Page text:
Please Don't TellDate: 29 July 2010
Let’s start with a riddle: what has a vat of enthusiasm, an ounce of trepidation and a whole of host of guidelines … ?
Answer: me writing this blog.
I think my producer (the on-it-like-a-pocket-rocket Amy Letman) had a mini-seizure when I told her I was writing this. Don’t get me wrong she was more than happy for me to have somewhere other than the rehearsal room to spew my ramblings. But I think the idea of regularly documenting a show like Threshold which prides itself on being kept secret, seemed more than a little perverse to her. So hence the guidelines (and my trepidation) – I have been specifically told what I can and cannot reveal about this theatrical experience.
Supposedly I can mention the bus that takes the audience out of the city to a secret location, the fact that it’s loosely based on the story of Bluebeard and there are bucket-loads of keys. But I’m definitely not allowed to tell you about the elephant ride when you get there, the naked dancing girls or the 3D glasses as that would definitely spoil the experience. Oops. Ah well… who reads blogs anyway? Besides, I think it pretty much goes without saying that you can’t tell the story of Bluebeard without a bit of safari burlesque in more than two dimensions – so I’m not allowed to be chastised for that.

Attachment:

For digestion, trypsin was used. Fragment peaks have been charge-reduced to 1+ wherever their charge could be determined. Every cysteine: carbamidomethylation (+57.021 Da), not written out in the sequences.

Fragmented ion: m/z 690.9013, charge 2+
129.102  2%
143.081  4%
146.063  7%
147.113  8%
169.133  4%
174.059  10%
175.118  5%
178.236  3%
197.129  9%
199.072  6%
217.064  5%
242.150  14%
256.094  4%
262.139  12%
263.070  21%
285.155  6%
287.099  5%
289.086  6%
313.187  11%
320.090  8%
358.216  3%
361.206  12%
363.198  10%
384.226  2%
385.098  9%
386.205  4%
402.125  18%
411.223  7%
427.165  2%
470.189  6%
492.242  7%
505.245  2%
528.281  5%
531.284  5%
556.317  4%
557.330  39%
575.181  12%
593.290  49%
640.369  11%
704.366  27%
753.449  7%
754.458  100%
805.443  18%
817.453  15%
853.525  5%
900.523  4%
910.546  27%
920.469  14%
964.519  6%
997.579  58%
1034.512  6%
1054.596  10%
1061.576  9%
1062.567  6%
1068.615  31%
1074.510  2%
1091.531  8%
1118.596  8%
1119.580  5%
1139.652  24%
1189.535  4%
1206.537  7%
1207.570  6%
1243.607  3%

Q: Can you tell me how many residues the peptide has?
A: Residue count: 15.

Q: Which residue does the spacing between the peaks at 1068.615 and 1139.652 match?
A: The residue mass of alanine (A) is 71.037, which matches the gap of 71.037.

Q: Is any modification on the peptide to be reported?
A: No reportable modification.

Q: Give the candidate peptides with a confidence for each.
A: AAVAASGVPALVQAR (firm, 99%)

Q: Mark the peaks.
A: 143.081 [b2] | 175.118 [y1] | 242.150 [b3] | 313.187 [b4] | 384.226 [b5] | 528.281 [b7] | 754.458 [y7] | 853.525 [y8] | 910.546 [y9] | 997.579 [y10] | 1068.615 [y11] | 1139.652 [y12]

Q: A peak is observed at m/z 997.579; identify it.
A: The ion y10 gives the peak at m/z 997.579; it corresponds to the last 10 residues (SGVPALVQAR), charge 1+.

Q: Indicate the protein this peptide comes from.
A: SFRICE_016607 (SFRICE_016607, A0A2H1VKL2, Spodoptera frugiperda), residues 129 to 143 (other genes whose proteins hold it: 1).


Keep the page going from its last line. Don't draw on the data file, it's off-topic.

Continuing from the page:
Over the past few weeks rehearsing at the Jerwood Space has been a little bit like Edinburgh Festival in miniature as all the rehearsal rooms are filled with the mad-cap shows that are en route (in our case via minibus) to the Scottish capital. But at times it’s been quite a surreal experience rehearsing a site-specific production in the very comfortable air-conditioned rooms of SE1, becoming quite accustomed to using window sills as yew trees and table tops as terrace ledges. I think it might be in for quite a shock when I turn up to our undisclosed location and realise a window sill is about as good a substitute for a yew tree as Tesco’s own brand is for Kellogg’s Frosties!
But with only five more days in the Jerwood until we rehearse in situ, I’m going to try and lap up all the comfort I can get. With opening night on the 9th looming and not really knowing how it’s going to come together until we have an audience, it’s a little daunting. But the modicum of fear on our behalf is probably just the right amount for a company who hopes to give their audience the most unique theatrical experience of the festival.
So, until next time when I’ll be letting you know how our elephant fares on Hampstead Heath for our first outdoor rehearsal…
Cross the Threshold; the hunt begins here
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